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GROUP READS > A Complicated Kindness - may contain spoilers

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message 1: by Lynda (new)

Lynda | 32 comments Mod
Please feel free to discuss A Complicated Kindness here. If your post contains spoilers, please let us know by placing a *spoiler alert* at the start of your post.


message 2: by Lynda (last edited Mar 23, 2011 10:35AM) (new)

Lynda | 32 comments Mod
I found these discussion questions online (via Faber & Faber) so I thought I would post them.

For Discussion

• ‘Ray and I never really succumbed to that type of extreme. He built his hutch and I listened to Zeppelin’ (page 29). How are Ray and Nomi effected by the disappearance of Tash and Trudie?

• ‘But your mom, he said. With your dad? I mean, quote me if I’m wrong, but . . . you think there was chemistry there’ (page 76). Travis is skeptical of Nomi’s belief in her parents’ relationship. How would you describe their marriage?

• ‘Basically, I think that Trudie and Tash were kind of the same person. And maybe me and Ray are too’ (page 118). Does this seem to be true? What traits do Nomi and Ray share? What kind of man is Ray? How would you describe their relationship?

• ‘Americans who come into our real town are either surprised or disappointed or both. They see some of us sitting on the curb smoking Sweet Caps, wearing tube tops, and they don’t like it. They pay good money to see bonnets and aprons and horse-drawn wagons’ (page 53). The physical contradictions between the ‘real town’ and the tourist village are obvious. What other contradictions are there within the community? How do Nomi, her friends and family cope with those contradictions? How does Nomi feel about East Village?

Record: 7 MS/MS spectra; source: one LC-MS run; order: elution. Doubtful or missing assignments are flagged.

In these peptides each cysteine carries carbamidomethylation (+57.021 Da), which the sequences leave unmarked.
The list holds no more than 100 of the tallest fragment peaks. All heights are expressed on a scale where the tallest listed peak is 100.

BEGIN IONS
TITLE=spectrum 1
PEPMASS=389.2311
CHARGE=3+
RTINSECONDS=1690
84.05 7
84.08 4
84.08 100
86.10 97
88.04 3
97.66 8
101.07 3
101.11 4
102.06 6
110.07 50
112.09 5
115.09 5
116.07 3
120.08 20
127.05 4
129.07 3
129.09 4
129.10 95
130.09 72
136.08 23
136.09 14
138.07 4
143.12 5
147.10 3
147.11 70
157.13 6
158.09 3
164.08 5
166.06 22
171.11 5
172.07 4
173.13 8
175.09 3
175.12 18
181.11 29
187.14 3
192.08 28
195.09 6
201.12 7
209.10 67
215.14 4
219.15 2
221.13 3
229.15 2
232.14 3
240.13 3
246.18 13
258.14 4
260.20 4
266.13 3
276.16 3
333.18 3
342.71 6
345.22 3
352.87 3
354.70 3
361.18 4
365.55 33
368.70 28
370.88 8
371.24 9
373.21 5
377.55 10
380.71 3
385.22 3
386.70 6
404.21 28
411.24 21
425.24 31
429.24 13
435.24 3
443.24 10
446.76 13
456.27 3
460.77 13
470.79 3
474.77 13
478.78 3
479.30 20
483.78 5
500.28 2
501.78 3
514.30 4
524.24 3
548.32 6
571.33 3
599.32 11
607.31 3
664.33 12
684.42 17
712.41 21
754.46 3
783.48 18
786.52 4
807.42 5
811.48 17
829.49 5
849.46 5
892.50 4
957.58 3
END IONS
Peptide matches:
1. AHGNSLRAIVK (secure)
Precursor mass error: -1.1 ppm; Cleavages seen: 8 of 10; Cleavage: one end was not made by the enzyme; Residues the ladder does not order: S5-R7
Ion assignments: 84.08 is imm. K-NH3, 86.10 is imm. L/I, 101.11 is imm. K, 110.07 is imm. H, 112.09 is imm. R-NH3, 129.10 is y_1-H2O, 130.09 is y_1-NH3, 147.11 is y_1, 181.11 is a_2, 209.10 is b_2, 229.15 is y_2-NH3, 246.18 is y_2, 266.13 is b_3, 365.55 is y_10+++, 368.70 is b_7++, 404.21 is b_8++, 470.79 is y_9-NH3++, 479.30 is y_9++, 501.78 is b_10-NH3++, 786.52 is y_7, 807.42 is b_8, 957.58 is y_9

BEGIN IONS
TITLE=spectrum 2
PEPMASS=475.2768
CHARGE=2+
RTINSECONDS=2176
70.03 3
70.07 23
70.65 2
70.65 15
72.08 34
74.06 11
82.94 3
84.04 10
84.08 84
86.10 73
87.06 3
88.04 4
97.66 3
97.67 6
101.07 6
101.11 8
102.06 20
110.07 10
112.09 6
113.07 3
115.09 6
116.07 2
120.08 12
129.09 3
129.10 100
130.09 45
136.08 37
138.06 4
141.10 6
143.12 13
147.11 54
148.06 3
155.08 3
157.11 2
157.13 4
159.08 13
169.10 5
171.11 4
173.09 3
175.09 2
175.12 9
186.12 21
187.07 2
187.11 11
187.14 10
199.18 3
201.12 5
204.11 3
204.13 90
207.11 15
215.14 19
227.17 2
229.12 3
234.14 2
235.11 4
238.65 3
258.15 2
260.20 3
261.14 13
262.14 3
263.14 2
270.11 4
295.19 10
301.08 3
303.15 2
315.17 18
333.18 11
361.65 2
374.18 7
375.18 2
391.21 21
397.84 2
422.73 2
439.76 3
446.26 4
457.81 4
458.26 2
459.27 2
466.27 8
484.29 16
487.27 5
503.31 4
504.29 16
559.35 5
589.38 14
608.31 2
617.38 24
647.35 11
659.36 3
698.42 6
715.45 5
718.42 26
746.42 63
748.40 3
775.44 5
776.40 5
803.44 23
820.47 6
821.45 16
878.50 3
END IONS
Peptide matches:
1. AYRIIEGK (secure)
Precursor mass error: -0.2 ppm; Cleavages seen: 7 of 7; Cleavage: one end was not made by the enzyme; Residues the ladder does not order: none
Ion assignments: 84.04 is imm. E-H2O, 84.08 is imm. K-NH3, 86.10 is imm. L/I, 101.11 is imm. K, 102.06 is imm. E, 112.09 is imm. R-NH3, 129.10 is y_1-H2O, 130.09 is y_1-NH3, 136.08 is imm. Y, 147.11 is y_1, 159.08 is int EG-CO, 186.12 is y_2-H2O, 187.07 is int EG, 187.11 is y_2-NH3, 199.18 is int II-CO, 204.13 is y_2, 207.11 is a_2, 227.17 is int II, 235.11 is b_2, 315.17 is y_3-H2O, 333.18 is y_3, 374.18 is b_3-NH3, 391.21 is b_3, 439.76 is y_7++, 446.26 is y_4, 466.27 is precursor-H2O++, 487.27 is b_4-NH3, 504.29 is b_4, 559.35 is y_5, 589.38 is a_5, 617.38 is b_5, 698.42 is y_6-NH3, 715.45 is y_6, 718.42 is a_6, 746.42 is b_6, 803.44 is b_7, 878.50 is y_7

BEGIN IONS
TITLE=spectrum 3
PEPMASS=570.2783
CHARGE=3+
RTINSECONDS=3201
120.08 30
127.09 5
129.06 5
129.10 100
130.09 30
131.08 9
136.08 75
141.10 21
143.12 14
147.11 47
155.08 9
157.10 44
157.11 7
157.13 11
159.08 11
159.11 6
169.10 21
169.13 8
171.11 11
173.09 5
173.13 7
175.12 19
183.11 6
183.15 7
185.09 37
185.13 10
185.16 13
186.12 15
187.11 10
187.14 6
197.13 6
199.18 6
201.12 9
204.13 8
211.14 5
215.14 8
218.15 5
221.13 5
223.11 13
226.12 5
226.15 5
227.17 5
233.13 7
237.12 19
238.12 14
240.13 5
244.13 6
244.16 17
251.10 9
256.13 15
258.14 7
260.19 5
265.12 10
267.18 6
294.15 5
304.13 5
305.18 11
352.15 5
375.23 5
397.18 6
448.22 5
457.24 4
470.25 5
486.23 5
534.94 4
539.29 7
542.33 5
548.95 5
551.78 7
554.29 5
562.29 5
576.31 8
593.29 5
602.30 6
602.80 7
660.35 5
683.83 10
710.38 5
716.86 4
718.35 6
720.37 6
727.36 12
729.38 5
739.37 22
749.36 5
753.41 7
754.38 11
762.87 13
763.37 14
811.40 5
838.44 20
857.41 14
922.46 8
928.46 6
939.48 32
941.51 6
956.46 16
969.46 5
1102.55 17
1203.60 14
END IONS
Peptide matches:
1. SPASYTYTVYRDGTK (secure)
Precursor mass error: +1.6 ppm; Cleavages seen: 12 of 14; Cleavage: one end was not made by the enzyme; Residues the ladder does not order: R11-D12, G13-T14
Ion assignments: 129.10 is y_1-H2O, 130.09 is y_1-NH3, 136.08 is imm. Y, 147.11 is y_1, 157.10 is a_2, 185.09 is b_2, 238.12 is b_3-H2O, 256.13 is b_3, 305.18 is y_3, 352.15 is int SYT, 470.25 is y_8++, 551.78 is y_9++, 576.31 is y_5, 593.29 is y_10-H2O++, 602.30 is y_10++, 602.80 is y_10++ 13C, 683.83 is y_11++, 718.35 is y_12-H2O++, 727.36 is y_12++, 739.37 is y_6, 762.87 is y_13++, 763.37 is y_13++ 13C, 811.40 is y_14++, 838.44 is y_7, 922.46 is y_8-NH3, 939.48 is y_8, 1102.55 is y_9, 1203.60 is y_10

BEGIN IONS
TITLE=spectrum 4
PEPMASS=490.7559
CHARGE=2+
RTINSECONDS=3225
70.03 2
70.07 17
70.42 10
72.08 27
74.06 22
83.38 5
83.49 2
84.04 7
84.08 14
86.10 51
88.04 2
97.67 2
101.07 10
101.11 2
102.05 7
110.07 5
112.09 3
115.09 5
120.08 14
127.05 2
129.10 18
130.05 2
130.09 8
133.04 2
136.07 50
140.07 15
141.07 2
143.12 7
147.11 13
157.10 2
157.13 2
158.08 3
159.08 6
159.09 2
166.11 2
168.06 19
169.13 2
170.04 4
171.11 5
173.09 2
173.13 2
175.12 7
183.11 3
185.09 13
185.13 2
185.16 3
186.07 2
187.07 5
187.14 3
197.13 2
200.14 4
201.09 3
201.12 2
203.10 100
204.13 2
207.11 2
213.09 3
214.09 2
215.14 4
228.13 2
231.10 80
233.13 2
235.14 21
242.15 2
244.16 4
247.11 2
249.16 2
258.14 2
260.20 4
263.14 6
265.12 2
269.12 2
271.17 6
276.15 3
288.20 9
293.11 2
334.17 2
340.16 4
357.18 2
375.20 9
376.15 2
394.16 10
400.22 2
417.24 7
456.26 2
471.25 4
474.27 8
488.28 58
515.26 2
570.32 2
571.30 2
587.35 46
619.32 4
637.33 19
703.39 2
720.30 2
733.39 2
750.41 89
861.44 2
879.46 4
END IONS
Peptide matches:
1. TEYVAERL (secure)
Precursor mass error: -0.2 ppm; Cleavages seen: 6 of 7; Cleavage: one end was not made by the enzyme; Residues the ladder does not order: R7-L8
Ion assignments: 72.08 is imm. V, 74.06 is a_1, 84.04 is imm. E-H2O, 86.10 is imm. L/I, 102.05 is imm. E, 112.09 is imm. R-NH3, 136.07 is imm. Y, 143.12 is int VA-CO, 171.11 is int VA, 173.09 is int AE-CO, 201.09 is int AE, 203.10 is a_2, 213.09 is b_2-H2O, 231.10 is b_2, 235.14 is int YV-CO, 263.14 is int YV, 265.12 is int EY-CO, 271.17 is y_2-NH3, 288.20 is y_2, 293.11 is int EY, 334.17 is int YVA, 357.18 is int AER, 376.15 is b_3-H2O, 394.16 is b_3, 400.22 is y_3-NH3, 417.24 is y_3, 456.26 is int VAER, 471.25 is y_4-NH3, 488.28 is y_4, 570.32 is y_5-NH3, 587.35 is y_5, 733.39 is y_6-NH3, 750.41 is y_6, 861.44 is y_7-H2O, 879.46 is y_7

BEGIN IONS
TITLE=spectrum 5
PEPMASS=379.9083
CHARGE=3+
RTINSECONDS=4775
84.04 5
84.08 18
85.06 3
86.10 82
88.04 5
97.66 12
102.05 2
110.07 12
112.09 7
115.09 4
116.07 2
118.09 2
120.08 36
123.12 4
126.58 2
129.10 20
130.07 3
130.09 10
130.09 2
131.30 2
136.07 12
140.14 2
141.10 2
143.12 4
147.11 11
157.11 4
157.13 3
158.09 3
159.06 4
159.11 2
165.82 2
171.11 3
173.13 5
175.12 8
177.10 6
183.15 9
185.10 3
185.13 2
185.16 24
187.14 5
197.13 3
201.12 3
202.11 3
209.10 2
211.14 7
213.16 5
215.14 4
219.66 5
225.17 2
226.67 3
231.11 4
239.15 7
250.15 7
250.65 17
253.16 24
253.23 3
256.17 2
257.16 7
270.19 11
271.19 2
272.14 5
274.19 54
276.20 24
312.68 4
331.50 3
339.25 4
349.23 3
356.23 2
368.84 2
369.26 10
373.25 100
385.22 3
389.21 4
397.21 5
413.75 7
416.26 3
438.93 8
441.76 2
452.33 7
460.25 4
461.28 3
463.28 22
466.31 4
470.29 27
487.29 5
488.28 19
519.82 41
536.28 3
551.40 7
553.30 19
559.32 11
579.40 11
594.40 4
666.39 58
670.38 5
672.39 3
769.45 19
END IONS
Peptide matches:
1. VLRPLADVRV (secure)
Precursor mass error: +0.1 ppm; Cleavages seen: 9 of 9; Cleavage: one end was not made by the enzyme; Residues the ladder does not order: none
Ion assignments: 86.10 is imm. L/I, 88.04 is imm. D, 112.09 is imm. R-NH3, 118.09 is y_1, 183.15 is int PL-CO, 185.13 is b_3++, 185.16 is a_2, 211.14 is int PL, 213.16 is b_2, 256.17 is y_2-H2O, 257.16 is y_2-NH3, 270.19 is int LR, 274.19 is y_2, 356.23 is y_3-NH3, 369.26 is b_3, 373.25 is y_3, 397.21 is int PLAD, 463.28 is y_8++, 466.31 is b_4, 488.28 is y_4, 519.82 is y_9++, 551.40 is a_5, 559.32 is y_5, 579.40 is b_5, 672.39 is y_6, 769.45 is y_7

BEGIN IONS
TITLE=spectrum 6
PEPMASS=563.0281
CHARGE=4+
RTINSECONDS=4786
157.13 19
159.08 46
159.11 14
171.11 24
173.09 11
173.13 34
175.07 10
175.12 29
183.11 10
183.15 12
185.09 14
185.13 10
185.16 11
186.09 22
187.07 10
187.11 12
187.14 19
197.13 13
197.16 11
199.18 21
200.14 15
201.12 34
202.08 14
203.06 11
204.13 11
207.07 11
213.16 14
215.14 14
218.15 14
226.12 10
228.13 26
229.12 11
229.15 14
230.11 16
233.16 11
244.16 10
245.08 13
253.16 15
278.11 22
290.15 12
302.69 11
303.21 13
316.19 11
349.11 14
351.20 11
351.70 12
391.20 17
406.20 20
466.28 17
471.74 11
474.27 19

• Towards the end of the novel Nomi writes ‘I have a theory, though: It was grief that drew my mom to you and love that pulled her back' (page 243). What does she mean by this?

• ‘I’ve got a problem with endings. Mr Quiring has told me that essays and stories generally come, organically, to a preordained ending that is quite out of the writer’s control. He says we will know when it happens, the ending’ (page 1). Nomi’s difficulty with endings is a recurrent theme in the novel. Why are they so difficult for her?

• What do you make of the novel’s ending? What has brought Nomi to her own kind of faith and to ‘trust in a beautiful lie if it helps you get through life' (page 246)?

• Nomi’s narrative is episodic; she frequently digresses, recalls past events and speculates. How successful did you find this? How would you describe Nomi’s tone, and in particular her humour? Why do you think that Miriam Toews uses this particular style of humour and what effect does it achieve?

• ‘But there is kindness here, a complicated kindness’ (page 46). What does Nomi mean by ‘a complicated kindness’? For which acts do you find the phrase particularly apt? Why do you think Toews chose it as the title of her novel?

• Despite the isolation of the community in which she lives Nomi’s story is firmly anchored in the late 1970s/early 1980s. How does Toews do this?


message 3: by Lynda (new)

Lynda | 32 comments Mod
Summary: Nomi Nickel, 16-year-old Manitoba Menno(nite) girl, waxes nostalgic over the missing "better-looking half" of her fambly (her mother Trudie and her sister Tash) while yearning to live in NYC.

Overall, I didn't have any problem with the train of thought disjointedness of Toews' prose. She really captures the boringness of growing up in a small town and manages to offset the inherit sadness of the novel with humor. You'll laugh. You'll cry. You'll hate The Mouth (Nomi's uncle). And given ACK's open-endedness, I also think that it makes for some excellent book club fodder.